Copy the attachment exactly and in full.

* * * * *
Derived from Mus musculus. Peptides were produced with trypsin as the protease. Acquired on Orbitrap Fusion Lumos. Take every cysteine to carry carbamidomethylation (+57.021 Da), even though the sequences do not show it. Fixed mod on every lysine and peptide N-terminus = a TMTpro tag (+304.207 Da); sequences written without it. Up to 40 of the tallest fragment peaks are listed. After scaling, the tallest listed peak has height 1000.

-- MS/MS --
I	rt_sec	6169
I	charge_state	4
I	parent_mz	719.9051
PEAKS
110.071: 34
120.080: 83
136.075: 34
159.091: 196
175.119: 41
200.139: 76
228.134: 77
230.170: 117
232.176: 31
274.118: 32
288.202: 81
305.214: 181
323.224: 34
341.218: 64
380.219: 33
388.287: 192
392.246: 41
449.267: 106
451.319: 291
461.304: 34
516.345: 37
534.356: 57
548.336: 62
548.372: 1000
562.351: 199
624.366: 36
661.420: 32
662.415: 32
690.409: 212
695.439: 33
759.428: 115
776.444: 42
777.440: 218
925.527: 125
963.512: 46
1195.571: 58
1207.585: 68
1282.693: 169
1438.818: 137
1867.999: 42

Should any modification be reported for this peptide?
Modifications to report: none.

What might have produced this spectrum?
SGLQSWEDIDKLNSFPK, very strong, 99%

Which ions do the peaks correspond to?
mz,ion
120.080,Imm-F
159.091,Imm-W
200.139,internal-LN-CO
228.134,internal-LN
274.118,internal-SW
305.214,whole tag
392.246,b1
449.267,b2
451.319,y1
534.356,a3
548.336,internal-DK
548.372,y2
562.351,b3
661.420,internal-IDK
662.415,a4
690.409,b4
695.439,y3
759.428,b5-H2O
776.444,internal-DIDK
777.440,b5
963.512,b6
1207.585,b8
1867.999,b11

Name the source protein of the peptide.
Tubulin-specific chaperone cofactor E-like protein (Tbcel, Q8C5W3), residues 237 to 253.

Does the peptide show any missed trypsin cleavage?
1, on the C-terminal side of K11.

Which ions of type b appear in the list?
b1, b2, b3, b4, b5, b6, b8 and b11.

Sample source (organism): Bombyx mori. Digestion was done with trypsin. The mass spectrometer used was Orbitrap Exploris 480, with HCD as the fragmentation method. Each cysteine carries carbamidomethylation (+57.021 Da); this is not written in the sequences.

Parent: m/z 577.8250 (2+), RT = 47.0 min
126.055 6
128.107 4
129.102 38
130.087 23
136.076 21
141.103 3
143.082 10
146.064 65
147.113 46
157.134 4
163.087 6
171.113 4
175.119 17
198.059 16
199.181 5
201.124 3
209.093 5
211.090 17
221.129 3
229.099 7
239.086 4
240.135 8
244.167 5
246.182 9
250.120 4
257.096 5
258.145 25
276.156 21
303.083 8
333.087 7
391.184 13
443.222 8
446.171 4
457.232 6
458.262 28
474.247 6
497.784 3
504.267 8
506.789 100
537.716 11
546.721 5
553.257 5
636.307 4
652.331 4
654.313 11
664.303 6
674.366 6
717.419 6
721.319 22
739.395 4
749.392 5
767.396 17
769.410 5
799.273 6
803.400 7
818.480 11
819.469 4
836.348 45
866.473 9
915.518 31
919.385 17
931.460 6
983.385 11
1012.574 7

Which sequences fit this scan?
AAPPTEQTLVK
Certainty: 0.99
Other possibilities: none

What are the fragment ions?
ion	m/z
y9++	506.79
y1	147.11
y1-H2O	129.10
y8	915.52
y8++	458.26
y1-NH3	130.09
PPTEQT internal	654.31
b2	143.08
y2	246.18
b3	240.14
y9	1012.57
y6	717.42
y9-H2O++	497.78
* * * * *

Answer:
Derived from Mus musculus. Peptides were produced with trypsin as the protease. Acquired on Orbitrap Fusion Lumos. Take every cysteine to carry carbamidomethylation (+57.021 Da), even though the sequences do not show it. Fixed mod on every lysine and peptide N-terminus = a TMTpro tag (+304.207 Da); sequences written without it. Up to 40 of the tallest fragment peaks are listed. After scaling, the tallest listed peak has height 1000.

-- MS/MS --
I	rt_sec	6169
I	charge_state	4
I	parent_mz	719.9051
PEAKS
110.071: 34
120.080: 83
136.075: 34
159.091: 196
175.119: 41
200.139: 76
228.134: 77
230.170: 117
232.176: 31
274.118: 32
288.202: 81
305.214: 181
323.224: 34
341.218: 64
380.219: 33
388.287: 192
392.246: 41
449.267: 106
451.319: 291
461.304: 34
516.345: 37
534.356: 57
548.336: 62
548.372: 1000
562.351: 199
624.366: 36
661.420: 32
662.415: 32
690.409: 212
695.439: 33
759.428: 115
776.444: 42
777.440: 218
925.527: 125
963.512: 46
1195.571: 58
1207.585: 68
1282.693: 169
1438.818: 137
1867.999: 42

Should any modification be reported for this peptide?
Modifications to report: none.

What might have produced this spectrum?
SGLQSWEDIDKLNSFPK, very strong, 99%

Which ions do the peaks correspond to?
mz,ion
120.080,Imm-F
159.091,Imm-W
200.139,internal-LN-CO
228.134,internal-LN
274.118,internal-SW
305.214,whole tag
392.246,b1
449.267,b2
451.319,y1
534.356,a3
548.336,internal-DK
548.372,y2
562.351,b3
661.420,internal-IDK
662.415,a4
690.409,b4
695.439,y3
759.428,b5-H2O
776.444,internal-DIDK
777.440,b5
963.512,b6
1207.585,b8
1867.999,b11

Name the source protein of the peptide.
Tubulin-specific chaperone cofactor E-like protein (Tbcel, Q8C5W3), residues 237 to 253.

Does the peptide show any missed trypsin cleavage?
1, on the C-terminal side of K11.

Which ions of type b appear in the list?
b1, b2, b3, b4, b5, b6, b8 and b11.

Sample source (organism): Bombyx mori. Digestion was done with trypsin. The mass spectrometer used was Orbitrap Exploris 480, with HCD as the fragmentation method. Each cysteine carries carbamidomethylation (+57.021 Da); this is not written in the sequences.

Parent: m/z 577.8250 (2+), RT = 47.0 min
126.055 6
128.107 4
129.102 38
130.087 23
136.076 21
141.103 3
143.082 10
146.064 65
147.113 46
157.134 4
163.087 6
171.113 4
175.119 17
198.059 16
199.181 5
201.124 3
209.093 5
211.090 17
221.129 3
229.099 7
239.086 4
240.135 8
244.167 5
246.182 9
250.120 4
257.096 5
258.145 25
276.156 21
303.083 8
333.087 7
391.184 13
443.222 8
446.171 4
457.232 6
458.262 28
474.247 6
497.784 3
504.267 8
506.789 100
537.716 11
546.721 5
553.257 5
636.307 4
652.331 4
654.313 11
664.303 6
674.366 6
717.419 6
721.319 22
739.395 4
749.392 5
767.396 17
769.410 5
799.273 6
803.400 7
818.480 11
819.469 4
836.348 45
866.473 9
915.518 31
919.385 17
931.460 6
983.385 11
1012.574 7

Which sequences fit this scan?
AAPPTEQTLVK
Certainty: 0.99
Other possibilities: none

What are the fragment ions?
ion	m/z
y9++	506.79
y1	147.11
y1-H2O	129.10
y8	915.52
y8++	458.26
y1-NH3	130.09
PPTEQT internal	654.31
b2	143.08
y2	246.18
b3	240.14
y9	1012.57
y6	717.42
y9-H2O++	497.78